US 4655103 A
A clutch for power screwdrivers. It has a transmission, an adjustable bit stop, and a drive shaft. It also has a cogwheel with cams on one face and a clutch disk with catches on one face mounted on the drive shaft. The object is a low-noise, wear-resistant clutch. The drive shaft is in one piece. An intermediate disk with catches on one face and cams on the other face is positioned between the cogwheel and the clutch disk. A spring mechanism is positioned between the cogwheel and the intermediate disk.
1. A clutch for power screwdrivers with a transmission, comprising: a one-piece drive shaft; a gear rotatable about said shaft; a clutch disk mounted on said shaft; an intermediate disk rotatable about said shaft and positioned between said gear and said clutch disk; said intermediate disk having two faces; catch means on one face of said intermediate disk; cam means on the other face of said intermediate disk; cam means on a face of said gear for engaging said cam means on said other face of said intermediate disk; catch means on a face said clutch disk for engaging said catch means on said one face of said intermediate disk; and spring means positioned between said gear and said intermediate disk.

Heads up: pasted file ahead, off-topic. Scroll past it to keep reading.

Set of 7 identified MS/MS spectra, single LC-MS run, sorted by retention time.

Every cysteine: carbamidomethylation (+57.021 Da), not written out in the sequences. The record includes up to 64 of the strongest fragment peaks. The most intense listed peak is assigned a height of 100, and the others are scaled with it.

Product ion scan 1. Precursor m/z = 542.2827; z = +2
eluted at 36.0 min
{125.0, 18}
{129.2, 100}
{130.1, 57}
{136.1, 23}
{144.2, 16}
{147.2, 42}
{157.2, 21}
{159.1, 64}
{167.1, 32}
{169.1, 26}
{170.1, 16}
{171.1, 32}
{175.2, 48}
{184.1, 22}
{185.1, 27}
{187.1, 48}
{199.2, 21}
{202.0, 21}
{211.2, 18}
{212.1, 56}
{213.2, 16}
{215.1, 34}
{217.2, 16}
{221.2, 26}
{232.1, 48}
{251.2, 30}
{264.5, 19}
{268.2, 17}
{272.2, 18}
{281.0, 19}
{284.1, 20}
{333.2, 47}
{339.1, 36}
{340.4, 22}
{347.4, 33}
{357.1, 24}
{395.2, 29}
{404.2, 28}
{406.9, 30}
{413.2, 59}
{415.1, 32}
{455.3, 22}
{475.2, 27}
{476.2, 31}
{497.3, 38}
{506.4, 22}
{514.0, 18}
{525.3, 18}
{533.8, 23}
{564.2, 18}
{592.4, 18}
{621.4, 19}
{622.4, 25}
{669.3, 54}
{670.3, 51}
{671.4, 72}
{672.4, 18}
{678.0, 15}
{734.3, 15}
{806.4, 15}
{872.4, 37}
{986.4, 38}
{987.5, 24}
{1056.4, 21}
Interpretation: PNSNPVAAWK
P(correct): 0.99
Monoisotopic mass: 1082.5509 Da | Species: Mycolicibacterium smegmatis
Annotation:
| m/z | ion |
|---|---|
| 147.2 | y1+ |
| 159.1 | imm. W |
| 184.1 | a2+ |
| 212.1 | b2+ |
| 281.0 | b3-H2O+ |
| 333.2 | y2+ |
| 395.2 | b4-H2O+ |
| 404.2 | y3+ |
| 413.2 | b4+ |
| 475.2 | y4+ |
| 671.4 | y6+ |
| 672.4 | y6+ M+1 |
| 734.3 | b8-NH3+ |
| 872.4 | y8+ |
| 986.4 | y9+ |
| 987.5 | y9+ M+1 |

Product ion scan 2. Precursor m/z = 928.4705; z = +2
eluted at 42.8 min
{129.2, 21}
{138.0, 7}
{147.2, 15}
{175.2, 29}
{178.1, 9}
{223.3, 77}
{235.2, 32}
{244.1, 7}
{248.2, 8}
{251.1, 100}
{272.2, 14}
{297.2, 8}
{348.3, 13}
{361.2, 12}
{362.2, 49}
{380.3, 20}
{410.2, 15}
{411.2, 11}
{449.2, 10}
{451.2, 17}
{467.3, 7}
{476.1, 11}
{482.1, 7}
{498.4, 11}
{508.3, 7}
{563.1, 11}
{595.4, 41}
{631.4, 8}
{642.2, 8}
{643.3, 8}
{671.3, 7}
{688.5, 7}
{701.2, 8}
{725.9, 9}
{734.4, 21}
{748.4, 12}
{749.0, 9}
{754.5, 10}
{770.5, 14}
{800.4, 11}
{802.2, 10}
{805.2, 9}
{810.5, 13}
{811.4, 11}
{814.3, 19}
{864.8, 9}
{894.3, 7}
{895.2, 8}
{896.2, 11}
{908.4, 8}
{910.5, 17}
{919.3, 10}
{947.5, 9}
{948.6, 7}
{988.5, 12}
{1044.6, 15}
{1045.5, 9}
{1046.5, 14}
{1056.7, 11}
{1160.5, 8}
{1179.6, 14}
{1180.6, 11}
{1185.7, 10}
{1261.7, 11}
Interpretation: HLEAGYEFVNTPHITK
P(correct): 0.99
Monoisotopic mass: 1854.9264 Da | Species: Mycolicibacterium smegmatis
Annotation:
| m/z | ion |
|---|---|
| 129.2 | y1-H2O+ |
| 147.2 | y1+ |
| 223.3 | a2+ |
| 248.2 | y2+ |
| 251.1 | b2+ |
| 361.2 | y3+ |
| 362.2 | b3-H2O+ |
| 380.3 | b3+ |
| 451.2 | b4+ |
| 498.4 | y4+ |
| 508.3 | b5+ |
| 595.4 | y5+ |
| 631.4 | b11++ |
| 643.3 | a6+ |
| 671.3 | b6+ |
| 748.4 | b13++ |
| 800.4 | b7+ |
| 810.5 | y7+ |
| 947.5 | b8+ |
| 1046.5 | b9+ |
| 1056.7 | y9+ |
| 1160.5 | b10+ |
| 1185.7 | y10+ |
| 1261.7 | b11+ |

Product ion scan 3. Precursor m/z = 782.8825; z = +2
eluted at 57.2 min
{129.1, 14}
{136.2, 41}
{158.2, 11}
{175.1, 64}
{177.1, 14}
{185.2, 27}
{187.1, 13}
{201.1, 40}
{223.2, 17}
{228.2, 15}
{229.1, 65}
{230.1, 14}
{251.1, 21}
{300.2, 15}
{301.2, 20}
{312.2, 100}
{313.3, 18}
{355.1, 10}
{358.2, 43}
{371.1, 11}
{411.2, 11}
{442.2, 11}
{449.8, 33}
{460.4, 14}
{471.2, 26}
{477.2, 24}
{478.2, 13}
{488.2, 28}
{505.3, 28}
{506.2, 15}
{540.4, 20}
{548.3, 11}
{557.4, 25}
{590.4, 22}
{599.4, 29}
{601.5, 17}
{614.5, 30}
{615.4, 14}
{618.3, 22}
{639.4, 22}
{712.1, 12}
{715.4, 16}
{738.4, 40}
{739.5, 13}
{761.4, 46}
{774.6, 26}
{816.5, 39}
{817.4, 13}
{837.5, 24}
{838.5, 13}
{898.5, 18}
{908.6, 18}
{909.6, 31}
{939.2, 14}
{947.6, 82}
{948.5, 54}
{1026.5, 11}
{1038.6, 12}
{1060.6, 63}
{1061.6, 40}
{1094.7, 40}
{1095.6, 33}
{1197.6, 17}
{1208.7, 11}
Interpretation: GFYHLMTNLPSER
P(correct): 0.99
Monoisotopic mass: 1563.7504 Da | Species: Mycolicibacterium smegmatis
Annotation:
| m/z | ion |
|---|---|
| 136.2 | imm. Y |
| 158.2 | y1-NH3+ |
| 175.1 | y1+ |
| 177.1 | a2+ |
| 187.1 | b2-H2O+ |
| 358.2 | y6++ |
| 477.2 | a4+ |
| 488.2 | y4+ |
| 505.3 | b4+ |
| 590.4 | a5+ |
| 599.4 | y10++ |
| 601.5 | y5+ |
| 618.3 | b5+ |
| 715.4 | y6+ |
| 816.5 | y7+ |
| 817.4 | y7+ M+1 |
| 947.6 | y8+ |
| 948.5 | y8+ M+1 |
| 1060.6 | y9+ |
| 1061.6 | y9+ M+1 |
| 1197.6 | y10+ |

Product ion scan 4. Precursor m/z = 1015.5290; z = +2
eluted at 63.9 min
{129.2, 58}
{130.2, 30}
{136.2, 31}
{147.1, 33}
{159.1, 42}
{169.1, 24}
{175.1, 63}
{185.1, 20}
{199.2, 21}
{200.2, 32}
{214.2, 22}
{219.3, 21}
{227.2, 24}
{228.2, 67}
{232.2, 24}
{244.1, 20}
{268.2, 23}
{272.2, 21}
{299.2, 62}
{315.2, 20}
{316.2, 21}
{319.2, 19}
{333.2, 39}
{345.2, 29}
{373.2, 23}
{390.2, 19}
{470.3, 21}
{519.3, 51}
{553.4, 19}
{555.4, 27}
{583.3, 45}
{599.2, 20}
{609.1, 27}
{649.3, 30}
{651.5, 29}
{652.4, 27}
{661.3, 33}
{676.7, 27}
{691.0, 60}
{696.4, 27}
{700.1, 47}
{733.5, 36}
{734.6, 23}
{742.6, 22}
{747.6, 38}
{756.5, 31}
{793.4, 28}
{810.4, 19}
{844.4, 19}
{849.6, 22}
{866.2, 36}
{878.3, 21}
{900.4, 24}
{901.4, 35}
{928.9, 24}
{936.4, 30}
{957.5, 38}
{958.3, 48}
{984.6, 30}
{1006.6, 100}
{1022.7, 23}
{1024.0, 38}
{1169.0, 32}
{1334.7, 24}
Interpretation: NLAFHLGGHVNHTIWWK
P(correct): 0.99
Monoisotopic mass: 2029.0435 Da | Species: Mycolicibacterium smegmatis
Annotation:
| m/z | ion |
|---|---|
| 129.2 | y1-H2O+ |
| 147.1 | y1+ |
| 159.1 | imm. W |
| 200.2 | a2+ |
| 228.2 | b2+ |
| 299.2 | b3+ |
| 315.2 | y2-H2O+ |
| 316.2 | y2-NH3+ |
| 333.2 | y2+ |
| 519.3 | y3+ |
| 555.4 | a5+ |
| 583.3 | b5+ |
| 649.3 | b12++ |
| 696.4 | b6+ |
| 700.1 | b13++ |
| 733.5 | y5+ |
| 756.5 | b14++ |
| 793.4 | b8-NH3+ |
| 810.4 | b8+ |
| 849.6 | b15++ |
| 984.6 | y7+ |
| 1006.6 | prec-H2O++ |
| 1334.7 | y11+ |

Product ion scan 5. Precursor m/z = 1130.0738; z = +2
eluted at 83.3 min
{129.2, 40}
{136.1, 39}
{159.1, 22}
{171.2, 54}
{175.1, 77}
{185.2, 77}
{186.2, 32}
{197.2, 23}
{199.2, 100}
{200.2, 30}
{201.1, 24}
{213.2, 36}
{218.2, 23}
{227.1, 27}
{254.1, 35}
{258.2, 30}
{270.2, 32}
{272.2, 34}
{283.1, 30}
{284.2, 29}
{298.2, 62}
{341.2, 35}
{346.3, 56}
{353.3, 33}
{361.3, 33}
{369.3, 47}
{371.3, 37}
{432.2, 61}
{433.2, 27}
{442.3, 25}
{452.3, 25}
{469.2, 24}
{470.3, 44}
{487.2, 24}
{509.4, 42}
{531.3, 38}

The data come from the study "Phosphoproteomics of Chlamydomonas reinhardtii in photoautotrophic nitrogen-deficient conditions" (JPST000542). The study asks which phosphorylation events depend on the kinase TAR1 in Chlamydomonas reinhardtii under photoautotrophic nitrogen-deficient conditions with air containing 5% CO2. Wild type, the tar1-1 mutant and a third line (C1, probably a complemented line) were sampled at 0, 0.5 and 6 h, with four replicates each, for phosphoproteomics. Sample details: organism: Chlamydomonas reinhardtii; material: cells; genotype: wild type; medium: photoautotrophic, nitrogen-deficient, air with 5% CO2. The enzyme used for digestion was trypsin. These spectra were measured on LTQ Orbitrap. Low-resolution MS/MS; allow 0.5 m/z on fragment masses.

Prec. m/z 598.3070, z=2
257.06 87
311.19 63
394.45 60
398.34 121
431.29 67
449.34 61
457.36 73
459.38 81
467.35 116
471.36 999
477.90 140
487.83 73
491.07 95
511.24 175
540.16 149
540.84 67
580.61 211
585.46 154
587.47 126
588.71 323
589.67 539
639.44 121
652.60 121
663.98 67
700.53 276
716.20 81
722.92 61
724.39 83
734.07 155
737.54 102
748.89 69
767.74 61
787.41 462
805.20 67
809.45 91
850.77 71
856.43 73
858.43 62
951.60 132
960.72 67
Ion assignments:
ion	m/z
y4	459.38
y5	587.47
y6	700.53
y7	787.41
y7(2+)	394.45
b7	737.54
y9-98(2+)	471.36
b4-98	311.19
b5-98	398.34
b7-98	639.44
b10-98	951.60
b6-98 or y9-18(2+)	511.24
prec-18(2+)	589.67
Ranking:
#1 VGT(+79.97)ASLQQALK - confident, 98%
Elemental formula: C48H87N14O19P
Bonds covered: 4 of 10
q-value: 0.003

2. A clutch as defined in claim 1, wherein both said catch means have engagement surfaces located at right angles to said one face of said intermediate disk and said face of said clutch disk, a transition surface between an engagement surface and respective disk face having a slope oriented at a predetermined angle to said respective disk face.
3. A clutch as defined in claim 2, wherein said predetermined angle of said slope is substantially 30
4. A clutch as defined in claim 1, wherein both said cam means have mutually contacting surfaces sloping at an angle of substantially 60
5. A clutch as defined in claim 1, wherein said clutch disk catch means and said intermediate disk catch means have identical shapes.